Theres no rhyme or reason as to why children have bad dreams. Even adults can have bad dreams. Children can start to have bad dreams as early as 2 years old but they can increase between the ages of 3-6.

What To Do?

If your child suffers from bad dreams and you are at your wits end on what to do, here are a few pointers to help you along the way.

  • Don’t let your child watch anything that might disturb them before bedtime. Children absorb everything they see and hear. A nice bedtime story is always more preferable than screen time before hitting those zzz’s.
  • Being over-tired can cause children to have bad dreams. Making sure your child is well rested will help.
  • Although it may seem like a myth that foods can cause dreams, research has shown that foods that contain high sugar content can often contribute to nightmares. Try to avoid giving these foods close to bedtime.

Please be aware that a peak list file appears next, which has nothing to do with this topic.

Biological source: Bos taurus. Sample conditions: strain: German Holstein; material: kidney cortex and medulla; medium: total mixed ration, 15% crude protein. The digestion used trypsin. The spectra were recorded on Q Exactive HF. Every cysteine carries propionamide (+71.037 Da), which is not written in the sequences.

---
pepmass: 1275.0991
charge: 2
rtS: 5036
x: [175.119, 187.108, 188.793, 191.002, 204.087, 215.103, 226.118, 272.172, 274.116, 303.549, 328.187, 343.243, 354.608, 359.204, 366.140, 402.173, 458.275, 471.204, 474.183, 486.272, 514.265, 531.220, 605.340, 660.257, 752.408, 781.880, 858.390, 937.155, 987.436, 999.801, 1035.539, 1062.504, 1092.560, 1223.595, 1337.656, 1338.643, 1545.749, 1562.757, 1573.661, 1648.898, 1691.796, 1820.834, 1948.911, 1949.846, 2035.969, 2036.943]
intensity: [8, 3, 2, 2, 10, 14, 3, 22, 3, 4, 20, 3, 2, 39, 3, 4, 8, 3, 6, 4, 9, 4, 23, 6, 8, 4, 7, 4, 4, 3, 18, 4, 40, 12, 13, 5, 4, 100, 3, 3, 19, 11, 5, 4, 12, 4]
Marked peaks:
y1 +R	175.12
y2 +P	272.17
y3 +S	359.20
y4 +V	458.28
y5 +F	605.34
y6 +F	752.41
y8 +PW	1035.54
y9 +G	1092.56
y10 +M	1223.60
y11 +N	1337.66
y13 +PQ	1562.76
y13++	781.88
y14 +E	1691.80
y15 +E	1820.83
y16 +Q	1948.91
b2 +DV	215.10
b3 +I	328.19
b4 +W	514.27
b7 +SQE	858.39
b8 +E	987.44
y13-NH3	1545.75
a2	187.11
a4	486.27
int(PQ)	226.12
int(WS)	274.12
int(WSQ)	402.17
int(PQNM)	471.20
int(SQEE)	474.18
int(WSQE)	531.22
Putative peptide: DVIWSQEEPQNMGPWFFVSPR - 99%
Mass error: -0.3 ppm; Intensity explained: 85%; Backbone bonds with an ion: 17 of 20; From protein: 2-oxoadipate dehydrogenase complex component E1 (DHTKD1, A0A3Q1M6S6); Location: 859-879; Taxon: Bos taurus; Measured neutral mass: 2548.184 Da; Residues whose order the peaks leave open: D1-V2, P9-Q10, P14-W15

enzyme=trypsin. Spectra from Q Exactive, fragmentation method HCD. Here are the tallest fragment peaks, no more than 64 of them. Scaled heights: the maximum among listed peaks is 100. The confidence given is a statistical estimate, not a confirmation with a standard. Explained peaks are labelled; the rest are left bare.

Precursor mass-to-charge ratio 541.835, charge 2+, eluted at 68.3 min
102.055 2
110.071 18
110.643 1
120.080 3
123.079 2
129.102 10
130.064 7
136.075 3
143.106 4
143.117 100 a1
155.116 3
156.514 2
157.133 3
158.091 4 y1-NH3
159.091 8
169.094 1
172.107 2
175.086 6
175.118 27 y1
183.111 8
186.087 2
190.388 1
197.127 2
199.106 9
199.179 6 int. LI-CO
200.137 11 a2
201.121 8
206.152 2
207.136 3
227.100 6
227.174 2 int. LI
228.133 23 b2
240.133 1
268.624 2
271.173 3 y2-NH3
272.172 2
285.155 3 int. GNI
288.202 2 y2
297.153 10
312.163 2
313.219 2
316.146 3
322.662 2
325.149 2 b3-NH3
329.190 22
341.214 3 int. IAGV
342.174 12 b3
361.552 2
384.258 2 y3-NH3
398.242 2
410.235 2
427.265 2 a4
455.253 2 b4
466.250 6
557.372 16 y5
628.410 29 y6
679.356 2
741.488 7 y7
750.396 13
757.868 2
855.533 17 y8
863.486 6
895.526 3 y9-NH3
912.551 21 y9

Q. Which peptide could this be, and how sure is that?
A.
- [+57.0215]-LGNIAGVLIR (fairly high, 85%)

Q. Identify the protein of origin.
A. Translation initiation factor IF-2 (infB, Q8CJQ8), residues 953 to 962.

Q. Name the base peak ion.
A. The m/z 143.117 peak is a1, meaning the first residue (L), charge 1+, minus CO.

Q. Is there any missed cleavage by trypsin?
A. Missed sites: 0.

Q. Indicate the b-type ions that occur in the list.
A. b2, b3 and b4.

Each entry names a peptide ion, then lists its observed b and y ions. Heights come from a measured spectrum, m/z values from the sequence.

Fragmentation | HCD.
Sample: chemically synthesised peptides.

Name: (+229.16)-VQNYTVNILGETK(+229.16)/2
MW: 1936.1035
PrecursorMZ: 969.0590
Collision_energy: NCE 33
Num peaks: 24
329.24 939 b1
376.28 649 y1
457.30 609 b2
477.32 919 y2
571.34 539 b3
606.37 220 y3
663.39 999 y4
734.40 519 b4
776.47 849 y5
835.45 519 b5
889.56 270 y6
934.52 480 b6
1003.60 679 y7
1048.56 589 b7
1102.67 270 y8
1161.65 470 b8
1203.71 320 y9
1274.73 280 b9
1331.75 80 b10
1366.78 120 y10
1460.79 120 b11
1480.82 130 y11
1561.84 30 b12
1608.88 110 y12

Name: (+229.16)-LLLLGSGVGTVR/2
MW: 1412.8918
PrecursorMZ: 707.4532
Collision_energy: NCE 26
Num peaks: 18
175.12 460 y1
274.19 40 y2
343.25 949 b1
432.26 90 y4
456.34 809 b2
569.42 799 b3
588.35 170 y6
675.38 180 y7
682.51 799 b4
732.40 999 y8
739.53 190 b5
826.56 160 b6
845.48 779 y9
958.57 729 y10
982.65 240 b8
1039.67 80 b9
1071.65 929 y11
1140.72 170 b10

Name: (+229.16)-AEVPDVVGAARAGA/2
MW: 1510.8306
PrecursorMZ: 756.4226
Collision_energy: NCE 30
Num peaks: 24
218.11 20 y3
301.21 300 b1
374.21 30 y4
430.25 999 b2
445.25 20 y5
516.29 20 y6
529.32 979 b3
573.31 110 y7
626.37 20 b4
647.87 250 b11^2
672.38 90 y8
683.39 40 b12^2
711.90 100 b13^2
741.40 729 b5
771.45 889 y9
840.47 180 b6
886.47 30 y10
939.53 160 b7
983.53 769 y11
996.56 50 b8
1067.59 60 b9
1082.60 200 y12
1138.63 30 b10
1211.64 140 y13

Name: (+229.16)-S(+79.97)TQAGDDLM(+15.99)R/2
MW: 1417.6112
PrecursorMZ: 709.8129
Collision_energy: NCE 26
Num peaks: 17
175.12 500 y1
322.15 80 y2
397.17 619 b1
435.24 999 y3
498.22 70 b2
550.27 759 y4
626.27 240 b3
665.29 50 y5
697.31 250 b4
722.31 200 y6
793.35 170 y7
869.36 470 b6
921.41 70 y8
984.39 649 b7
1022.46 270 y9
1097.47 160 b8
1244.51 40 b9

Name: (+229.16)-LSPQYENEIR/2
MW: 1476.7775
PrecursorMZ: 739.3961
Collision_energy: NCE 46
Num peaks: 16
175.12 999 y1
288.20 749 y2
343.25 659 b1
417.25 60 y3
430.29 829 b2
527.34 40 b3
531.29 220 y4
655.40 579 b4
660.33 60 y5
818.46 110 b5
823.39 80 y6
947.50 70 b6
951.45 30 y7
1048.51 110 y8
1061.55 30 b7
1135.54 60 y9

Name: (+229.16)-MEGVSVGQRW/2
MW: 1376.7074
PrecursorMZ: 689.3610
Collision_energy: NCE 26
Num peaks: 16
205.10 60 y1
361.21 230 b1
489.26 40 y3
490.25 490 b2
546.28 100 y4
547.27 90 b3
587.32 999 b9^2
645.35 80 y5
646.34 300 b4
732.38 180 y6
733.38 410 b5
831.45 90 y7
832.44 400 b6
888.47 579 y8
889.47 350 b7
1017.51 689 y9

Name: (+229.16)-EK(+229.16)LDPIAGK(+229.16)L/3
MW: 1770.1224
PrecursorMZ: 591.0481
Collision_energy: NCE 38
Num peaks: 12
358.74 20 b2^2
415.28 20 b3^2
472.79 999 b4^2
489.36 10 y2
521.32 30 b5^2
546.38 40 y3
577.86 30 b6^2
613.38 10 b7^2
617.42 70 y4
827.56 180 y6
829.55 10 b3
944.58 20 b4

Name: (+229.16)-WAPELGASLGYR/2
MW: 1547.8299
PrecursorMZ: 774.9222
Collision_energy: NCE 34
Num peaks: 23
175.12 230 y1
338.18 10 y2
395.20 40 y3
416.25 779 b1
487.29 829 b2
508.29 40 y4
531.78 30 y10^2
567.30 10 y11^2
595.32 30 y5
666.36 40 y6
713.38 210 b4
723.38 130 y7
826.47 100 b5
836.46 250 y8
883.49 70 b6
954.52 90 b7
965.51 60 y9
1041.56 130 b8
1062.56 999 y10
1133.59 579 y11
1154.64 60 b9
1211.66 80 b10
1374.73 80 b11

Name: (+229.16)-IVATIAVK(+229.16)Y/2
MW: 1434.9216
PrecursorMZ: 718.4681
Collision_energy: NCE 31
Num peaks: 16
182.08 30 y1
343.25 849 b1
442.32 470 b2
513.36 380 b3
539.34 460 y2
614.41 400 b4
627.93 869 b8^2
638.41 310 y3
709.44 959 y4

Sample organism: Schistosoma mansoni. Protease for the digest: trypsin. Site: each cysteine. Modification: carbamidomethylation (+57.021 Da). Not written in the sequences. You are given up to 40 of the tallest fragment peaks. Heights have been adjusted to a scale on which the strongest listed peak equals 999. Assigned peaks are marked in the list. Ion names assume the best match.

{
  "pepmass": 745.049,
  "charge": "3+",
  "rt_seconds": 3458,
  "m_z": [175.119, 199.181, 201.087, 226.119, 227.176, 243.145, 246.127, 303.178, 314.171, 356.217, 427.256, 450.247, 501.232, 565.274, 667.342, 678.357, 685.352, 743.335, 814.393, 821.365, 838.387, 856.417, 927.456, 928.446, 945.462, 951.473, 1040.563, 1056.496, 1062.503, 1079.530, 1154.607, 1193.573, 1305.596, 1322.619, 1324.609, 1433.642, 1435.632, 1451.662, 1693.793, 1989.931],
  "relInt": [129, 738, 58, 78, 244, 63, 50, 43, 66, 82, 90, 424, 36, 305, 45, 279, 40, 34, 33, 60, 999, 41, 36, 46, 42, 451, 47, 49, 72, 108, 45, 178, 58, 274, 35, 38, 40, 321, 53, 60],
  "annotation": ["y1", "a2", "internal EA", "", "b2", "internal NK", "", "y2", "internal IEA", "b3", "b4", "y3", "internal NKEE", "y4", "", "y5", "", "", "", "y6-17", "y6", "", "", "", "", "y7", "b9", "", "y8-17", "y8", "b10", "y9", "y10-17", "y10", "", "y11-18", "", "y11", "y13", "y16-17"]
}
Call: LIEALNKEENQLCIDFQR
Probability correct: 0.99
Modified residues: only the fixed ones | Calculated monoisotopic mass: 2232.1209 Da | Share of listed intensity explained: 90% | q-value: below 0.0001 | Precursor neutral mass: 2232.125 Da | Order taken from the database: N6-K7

• Nightmares can be passed down genetically so if you suffered from bad dreams as a child, don’t be surprised if your child has the occasional bad dream.

If your child does have a bad dream, it’s always important to reassure them with a hug. Listen to them and take note of their fears. Keep them calm and help them to get back to sleep. Most children grow out of nightmares eventually. But it can be very frightening for them so it is always best to take them seriously and be there for them.

Here are some great books that you can read to kids if they are having bad dreams. And knowing that nightmares are more common may reassure them.

Please follow and like us:

Related Posts